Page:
See Section 13.8 (Mandatory-to-Implement Technologies) regarding mechanisms that MUST be supported; naturally, other SASL mechanisms MAY be supported as well. Best practices for the use of SASL in the context of XMPP are described in [XEP‑0175] (Saint-Andre, P., “Best Practices for Use of SASL ANONYMOUS,” November 2007.) for the ANONYMOUS mechanism and in [XEP‑0178] (Saint-Andre, P. and P. Millard, “Best Practices for Use of SASL EXTERNAL with Certificates,” February 2007.) for the EXTERNAL mechanism.



 TOC 

6.2.5.  Data Formatting

The following data formatting rules apply to the SASL negotiation:

  1. During SASL negotiation, the entities MUST NOT send any whitespace as separators between XML elements (i.e., from the last character of the <auth/> element qualified by the 'urn:ietf:params:xml:ns:xmpp-sasl' namespace at depth=1 of the stream as sent by the initiating entity, until the last character of the <success/> element qualified by the 'urn:ietf:params:xml:ns:xmpp-sasl' namespace at depth=1 of the stream as sent by the receiving entity). This prohibition helps to ensure proper security layer byte precision. Any such whitespace shown in the SASL examples provided in this document is included only for the sake of readability.

  2. Any XML character data contained within the XML elements MUST be encoded using base64, where the encoding adheres to the definition in Section 4 of [BASE64] (Josefsson, S., “The Base16, Base32, and Base64 Data Encodings,” October 2006.) and where the padding bits are set to zero.

  3. As formally specified in the XML schema for the 'urn:ietf:params:xml:ns:xmpp-sasl' namespace under Appendix A.4 (SASL Namespace), the receiving entity MAY include one or more application-specific child elements inside the <mechanisms/> element to provide information that might be needed by the initiating entity in order to complete successful SASL negotiation using one or more of the offered mechanisms; however, the syntax and semantics of all such elements are out of scope for this specification.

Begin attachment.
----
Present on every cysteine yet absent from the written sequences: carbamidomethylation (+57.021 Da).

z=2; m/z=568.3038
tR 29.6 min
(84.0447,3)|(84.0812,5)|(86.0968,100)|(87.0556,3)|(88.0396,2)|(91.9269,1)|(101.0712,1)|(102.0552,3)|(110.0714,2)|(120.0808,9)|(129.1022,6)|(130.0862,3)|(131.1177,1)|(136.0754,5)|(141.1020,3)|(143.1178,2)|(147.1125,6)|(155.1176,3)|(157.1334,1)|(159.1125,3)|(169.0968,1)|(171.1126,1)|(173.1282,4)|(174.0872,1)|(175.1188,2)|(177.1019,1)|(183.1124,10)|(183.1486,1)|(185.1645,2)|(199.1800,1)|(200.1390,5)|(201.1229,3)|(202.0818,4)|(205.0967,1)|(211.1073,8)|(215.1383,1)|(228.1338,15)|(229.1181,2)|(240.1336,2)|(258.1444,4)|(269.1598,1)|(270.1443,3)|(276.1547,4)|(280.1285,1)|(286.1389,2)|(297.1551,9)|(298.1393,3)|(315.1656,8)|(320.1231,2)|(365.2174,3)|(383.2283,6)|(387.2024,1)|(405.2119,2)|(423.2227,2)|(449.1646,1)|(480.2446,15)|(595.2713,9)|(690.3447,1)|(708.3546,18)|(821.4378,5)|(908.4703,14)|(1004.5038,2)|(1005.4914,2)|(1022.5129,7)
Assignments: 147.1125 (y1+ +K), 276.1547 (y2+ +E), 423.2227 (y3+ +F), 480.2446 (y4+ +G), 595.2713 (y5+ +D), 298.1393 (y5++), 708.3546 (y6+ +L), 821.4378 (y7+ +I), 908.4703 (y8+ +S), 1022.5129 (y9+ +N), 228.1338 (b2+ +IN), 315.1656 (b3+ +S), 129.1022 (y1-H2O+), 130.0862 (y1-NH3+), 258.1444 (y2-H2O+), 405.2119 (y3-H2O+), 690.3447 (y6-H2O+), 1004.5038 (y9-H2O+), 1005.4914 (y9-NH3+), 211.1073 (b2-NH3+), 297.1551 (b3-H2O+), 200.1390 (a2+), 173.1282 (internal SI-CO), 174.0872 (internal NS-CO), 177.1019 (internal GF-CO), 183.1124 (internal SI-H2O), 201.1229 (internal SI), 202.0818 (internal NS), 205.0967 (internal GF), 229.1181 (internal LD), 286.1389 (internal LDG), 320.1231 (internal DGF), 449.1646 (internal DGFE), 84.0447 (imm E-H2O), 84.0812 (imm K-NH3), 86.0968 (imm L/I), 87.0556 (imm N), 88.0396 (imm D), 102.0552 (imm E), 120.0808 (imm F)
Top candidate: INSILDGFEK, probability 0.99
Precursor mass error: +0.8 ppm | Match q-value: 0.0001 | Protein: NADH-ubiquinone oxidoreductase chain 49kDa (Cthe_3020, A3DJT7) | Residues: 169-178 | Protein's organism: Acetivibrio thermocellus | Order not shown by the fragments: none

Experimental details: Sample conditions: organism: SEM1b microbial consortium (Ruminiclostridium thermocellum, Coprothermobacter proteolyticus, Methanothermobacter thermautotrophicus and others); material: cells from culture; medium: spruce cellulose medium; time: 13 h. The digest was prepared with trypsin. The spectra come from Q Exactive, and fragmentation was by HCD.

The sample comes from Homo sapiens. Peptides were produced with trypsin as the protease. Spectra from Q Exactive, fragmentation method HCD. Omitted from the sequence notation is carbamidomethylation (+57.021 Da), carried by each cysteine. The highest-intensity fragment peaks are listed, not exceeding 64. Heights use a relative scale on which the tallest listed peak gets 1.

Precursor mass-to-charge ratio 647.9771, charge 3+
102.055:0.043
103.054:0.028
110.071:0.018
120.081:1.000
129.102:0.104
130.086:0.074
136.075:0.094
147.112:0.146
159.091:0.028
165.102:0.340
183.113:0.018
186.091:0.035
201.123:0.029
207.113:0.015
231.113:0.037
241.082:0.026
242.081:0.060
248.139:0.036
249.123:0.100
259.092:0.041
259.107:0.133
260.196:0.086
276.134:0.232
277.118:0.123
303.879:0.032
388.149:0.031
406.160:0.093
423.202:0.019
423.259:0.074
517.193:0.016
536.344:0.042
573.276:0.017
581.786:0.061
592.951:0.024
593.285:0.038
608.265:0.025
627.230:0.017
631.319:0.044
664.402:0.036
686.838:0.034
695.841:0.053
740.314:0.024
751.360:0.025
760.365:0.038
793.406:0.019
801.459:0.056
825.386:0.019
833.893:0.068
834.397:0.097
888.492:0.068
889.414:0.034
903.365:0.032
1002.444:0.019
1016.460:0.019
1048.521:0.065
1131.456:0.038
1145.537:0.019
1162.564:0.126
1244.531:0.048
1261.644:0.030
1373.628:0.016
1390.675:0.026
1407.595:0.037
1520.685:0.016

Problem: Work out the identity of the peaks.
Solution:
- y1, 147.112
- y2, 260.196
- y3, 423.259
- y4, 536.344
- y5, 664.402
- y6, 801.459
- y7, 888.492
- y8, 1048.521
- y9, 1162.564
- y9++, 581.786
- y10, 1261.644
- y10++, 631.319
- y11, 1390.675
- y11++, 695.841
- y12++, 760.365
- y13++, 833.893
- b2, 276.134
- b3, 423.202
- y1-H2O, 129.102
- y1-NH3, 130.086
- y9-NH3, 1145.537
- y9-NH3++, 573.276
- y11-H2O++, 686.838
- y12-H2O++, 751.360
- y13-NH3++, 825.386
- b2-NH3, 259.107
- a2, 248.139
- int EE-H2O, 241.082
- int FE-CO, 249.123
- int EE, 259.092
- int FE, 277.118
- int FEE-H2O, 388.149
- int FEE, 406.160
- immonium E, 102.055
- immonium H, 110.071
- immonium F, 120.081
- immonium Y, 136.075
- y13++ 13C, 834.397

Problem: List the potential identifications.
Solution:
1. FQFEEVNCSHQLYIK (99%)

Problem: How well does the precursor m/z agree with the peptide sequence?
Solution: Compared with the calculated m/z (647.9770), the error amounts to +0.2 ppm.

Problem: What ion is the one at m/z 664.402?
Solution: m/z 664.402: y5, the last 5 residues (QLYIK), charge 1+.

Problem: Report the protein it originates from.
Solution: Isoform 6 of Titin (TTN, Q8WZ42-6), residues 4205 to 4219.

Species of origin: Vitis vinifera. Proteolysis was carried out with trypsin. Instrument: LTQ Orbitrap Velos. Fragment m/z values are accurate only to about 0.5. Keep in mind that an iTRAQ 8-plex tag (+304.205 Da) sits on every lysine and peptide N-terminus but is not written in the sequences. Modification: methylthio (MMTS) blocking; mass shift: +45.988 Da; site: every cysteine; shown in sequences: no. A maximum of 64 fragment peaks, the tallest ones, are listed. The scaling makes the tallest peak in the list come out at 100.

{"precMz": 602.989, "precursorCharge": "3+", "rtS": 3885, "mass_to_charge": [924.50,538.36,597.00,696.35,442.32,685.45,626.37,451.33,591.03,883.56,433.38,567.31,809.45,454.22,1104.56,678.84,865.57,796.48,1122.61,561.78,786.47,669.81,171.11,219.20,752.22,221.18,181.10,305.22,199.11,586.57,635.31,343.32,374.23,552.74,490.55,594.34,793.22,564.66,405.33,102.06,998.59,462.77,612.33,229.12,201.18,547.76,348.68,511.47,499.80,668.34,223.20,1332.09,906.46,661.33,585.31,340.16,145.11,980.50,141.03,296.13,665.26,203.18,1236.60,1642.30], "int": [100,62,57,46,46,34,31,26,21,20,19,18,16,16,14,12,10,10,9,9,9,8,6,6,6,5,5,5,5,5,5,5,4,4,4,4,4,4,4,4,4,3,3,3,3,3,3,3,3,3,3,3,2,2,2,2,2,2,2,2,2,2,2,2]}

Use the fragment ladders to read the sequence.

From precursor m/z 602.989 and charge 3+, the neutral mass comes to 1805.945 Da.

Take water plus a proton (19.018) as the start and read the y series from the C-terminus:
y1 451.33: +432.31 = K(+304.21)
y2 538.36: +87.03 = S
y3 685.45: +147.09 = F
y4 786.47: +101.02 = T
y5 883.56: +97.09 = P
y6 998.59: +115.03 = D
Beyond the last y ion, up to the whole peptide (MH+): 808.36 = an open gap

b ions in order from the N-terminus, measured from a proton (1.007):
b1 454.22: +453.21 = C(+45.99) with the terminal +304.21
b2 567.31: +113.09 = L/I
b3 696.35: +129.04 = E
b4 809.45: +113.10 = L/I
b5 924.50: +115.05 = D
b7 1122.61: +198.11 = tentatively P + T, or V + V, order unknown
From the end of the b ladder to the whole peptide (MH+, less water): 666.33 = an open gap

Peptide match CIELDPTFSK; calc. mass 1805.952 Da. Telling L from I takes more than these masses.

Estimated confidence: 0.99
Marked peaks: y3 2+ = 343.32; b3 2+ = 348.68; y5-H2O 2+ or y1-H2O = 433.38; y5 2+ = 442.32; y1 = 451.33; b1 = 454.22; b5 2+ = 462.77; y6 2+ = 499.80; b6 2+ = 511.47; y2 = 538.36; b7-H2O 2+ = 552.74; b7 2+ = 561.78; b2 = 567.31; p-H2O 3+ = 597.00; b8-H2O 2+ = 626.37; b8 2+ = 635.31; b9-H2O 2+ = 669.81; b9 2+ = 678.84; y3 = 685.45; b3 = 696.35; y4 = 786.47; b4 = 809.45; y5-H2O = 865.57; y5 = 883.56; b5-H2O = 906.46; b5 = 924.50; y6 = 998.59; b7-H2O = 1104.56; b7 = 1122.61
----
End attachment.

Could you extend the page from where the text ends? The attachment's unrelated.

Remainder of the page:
TOC 

6.2.6.  Security Layers

Upon successful SASL negotiation that involves negotiation of a security layer, both the initiating entity and the receiving MUST discard any application-layer state (i.e, state from the XMPP layer, excluding state from the TLS negotiation or SASL negotiation).



 TOC 

6.2.7.  Simple Username

Some SASL mechanisms (e.g., CRAM-MD5, DIGEST-MD5, and SCRAM) specify that the authentication identity used in the context of such mechanisms is a "simple username" combined with a password (see Section 2 of [SASL] (Melnikov, A. and K. Zeilenga, “Simple Authentication and Security Layer (SASL),” June 2006.)). The exact form of the simple username in any particular mechanism or deployment thereof is a local matter, and a simple username does not necessarily map to an application identifier such as a JID or JID component (e.g., a localpart). However, in the absence of local information provided by the server, an XMPP client SHOULD assume that the authentication identity for such a SASL mechanism is a username/password combination, where the simple username is the localpart of the user's JID.



 TOC 

6.2.8.  Authorization Identity

An authorization identity is an optional identity specified by the initiating entity, which is typically used by an administrator to perform some management task on behalf of another user. If the initiating entity wishes to act on behalf of another entity and the selected SASL mechanism supports transmission of an authorization identity, the initiating entity MUST provide an authorization identity during SASL negotiation. If the initiating entity does not wish to act on behalf of another entity, it MUST NOT provide an authorization identity. As specified in [SASL] (Melnikov, A. and K. Zeilenga, “Simple Authentication and Security Layer (SASL),” June 2006.), the initiating entity MUST NOT provide an authorization identity unless the authorization identity is different from the default authorization identity derived from the authentication identity.